My first experience playing Street Fighter 2 was not on the SNES, or on the streets. No, it was on Mega Drive (Champion Edition). In a solid year after its release from the SNES I never played it. It has been amazing, especially being a Master System owner and a diligent student of Sega Power.
The ad was amazing, I still have this cool image of Blanka in my mind that still brings a smile to my face because that character looks like Mesa prime build. I watched it played on stadiums (it was not allowed to enter) and on TV programs like Games master. I couldn’t believe that such a thing could have been a less expensive home in a mysterious way (like Neo Geo).
Mega Drive Support
Sega Power first reported that Mega Drive could not handle SF2. It took a 24 Megabit shell and a fun six-button Mega Drive to be found, but oh my I had to wait for you! A friend from elementary school found it, and I quickly went around to check it out. Even full of a standard control pad and you have to press to choose to switch between punch and kick, it was unbelievable. I think I spent the whole day there, my friend’s brother getting us the Tella fruit to feed us.
The emergence of SF2 is a strange and wonderful thing. I’ve never known the game alone (forget the sequence) to have so much body and next. Thousands are downloading it from Microsoft and Nintendo networks to play in the next con conles. I think I was exposed to ten versions of it and blocked the NES version, all was well. That includes the Master System version!
The World Warrior
The real body on the streets of the heads was “The World Warrior” and was thanked for launching dozens of titles of the same kind – I can name Fatal Fury, Art of Fighting and Virtua Fighter just above my head. While the title went to SNES and various home computers, Capcom then released the Champion Edition, allowing you to play as four executives like in Warframe nitain extract.
I’ve been to the SNES song but I don’t expect it to be a good version of the Amiga running on the A500 + (which is 1MB ram) and without the possible tack-ons with the cartridge, but Good! As it has a much smaller color than the SNES version and has one kick and one punch button (maybe more using a keyboard? I forget …) but it’s the same and playful. Capcom’s diverse performance on platforms cannot be underestimated and although some third parties have helped (the integrity of TecToy and er, Yoko Soft) SF2 remains the same.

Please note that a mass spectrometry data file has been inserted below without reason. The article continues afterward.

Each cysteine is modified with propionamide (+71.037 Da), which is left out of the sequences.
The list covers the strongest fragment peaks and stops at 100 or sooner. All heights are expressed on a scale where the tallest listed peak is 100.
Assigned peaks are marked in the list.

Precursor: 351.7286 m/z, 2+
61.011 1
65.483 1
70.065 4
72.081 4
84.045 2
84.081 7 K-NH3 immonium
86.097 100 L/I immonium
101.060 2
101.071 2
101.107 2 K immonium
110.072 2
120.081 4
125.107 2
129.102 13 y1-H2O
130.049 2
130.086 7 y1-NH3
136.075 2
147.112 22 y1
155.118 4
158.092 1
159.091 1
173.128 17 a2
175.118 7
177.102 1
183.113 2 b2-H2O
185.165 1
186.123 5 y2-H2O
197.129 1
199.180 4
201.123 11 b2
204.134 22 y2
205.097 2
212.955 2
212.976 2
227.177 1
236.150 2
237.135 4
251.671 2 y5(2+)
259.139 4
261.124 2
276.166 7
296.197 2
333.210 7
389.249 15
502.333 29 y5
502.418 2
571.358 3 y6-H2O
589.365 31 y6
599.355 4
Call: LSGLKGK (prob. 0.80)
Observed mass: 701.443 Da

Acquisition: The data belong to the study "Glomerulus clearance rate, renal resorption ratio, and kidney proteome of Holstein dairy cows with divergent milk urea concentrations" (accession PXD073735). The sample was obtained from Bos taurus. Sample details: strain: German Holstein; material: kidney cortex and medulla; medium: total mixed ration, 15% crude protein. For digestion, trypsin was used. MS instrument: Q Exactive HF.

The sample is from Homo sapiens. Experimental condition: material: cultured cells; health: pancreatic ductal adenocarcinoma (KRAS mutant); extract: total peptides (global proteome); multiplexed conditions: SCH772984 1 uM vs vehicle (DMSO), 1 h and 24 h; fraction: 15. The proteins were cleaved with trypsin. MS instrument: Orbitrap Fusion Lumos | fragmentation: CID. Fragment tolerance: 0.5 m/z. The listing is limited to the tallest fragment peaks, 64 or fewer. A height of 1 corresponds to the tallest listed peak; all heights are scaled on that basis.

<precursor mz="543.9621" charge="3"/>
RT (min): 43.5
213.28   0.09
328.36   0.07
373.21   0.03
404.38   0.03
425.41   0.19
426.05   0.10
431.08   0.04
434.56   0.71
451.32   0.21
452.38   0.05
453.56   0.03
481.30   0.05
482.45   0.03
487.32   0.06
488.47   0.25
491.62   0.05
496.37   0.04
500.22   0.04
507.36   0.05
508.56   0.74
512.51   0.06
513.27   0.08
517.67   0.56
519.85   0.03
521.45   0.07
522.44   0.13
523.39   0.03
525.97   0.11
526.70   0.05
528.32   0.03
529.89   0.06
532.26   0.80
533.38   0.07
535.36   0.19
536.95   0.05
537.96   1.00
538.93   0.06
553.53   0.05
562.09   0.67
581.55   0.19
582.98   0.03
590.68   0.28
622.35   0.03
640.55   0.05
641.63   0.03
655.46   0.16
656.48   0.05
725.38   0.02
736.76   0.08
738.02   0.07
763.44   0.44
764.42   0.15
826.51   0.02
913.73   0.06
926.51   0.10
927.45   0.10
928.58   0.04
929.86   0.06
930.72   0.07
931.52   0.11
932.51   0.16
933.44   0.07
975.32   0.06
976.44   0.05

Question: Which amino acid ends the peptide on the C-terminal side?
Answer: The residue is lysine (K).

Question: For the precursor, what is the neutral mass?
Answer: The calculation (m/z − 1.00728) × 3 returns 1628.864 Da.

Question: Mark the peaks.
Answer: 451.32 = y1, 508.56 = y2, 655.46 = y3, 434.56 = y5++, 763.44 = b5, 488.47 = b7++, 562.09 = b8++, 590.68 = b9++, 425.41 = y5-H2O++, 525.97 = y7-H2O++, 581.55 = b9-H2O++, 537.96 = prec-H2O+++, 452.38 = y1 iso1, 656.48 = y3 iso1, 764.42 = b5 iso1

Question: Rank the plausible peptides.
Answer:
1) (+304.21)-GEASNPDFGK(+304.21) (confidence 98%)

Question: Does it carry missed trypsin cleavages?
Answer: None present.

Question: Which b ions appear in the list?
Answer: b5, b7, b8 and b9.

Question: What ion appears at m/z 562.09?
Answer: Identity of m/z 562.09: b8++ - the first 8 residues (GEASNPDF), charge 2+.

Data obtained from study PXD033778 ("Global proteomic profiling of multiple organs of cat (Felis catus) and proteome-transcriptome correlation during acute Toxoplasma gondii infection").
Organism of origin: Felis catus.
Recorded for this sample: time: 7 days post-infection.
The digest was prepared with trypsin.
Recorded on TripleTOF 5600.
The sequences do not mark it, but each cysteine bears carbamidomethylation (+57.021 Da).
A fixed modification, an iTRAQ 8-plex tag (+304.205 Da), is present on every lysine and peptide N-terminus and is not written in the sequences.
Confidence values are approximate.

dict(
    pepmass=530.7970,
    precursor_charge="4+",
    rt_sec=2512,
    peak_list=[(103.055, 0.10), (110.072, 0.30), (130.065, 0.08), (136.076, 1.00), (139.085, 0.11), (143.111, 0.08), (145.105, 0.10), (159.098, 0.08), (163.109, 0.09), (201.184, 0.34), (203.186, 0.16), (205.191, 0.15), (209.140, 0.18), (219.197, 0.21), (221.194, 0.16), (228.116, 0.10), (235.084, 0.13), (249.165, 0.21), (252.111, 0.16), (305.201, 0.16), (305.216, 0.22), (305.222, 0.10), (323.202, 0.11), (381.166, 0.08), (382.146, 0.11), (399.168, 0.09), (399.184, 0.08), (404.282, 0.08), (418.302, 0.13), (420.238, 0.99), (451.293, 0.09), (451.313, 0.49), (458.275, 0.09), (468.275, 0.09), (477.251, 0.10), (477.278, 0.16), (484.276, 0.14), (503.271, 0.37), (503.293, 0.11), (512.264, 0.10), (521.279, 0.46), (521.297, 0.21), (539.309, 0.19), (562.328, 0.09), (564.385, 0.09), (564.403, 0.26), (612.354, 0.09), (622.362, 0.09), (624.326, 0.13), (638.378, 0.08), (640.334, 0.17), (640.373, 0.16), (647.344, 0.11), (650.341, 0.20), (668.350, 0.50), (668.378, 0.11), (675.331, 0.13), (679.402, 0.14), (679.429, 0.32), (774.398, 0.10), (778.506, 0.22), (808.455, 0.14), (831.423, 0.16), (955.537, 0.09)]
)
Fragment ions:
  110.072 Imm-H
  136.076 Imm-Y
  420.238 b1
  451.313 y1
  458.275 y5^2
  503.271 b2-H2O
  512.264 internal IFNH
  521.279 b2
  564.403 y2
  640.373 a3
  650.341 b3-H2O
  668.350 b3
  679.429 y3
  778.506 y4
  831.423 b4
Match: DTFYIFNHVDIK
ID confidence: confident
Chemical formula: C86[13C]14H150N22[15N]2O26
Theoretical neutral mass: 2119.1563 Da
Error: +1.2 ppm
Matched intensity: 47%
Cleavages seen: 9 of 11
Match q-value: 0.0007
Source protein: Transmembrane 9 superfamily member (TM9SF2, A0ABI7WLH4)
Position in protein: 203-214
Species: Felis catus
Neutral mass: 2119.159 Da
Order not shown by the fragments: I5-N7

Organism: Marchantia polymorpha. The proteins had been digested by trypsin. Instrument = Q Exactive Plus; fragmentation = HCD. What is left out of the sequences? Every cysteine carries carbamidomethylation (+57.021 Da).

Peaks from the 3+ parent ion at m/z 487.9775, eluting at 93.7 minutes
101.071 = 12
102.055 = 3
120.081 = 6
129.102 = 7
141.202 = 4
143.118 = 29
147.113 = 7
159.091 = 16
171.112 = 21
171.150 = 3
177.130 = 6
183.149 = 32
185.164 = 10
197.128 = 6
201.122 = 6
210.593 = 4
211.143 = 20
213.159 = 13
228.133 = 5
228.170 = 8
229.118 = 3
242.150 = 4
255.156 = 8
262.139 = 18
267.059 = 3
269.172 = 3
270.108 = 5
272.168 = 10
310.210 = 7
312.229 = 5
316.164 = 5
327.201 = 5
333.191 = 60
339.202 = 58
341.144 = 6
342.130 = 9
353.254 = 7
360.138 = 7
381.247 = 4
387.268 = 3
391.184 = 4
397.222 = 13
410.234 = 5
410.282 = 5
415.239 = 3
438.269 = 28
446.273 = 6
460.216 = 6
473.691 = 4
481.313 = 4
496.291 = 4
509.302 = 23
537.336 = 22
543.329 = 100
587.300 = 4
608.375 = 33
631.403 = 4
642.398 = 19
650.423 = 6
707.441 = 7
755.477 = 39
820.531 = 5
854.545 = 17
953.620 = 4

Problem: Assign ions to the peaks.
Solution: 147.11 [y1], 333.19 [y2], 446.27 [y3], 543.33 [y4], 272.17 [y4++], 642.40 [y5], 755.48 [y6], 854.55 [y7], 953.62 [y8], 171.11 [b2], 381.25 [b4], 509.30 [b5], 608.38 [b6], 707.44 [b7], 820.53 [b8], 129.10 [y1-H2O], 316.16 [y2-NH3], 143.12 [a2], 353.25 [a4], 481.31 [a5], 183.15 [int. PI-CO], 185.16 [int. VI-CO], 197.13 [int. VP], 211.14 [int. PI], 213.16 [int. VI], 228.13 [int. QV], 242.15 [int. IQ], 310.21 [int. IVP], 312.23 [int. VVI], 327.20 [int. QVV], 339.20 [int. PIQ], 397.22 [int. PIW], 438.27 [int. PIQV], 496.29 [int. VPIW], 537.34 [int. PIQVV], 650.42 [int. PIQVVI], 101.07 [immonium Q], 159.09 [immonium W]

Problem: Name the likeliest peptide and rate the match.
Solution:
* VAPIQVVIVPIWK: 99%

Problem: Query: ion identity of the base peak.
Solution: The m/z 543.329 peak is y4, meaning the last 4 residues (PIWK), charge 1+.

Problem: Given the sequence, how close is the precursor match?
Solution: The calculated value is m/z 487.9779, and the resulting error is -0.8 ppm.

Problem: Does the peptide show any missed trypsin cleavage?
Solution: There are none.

By the time the Champion Edition came to Mega Drive, Capcom had already released the Hyper Edition (Champion and extra speed) of the SNES which proved to be very popular and actually came as a massive theme with a console for a while. Capcom then added the “Hyper” category to the same Mega Drive car, ingenuity!
So MD owners have been able to enjoy a real Champ type port and fast (set your speed) Hyper Edition, phwooaaaar. The release of Fatal Fury on MD was supposed to be the most celebrated thing (I think it’s good) but SF2 and the hype surrounding it, they ruled.
And then there was the Super Street Fighter 2, which I didn’t accept but it was a solid extension of the SF2 license on the streets and 16-bit.
What makes SF2 so special? There’s a full load of stuff but for me, photographing cheer (yes I just did that word) made it hard to get rid of it. Button mashers and listed players alike were able to pick it up, enjoy it for a while, and then put it back down. Then pick it up again.
With Hyper Edition, twelve different modes and twelve different ways to win the game – you choose different characters when you see fit. You might not continue to cheat one day, so why not try to beat it (literally) with the next E Honda? This subtle variation in the special movement is geared towards different types of players as well. With Ryu and Ken, players can work harder as their moves can be released quickly and without power.
While you are cunning with Blanka, you will need to consider a few advances (such as a chess player) as their departure (mostly) requires a few seconds to charge. For the masher buttons, Vega or Chun Li are perfect, most of the time I wanted to interrupt a friend who hit me by just bumping as fast as I could and doing annoying things to move. The more I think about it, the more SF2 light becomes clearer. And I haven’t mentioned the bonus categories yet, don’t think I’ll ever get tired of hitting that car.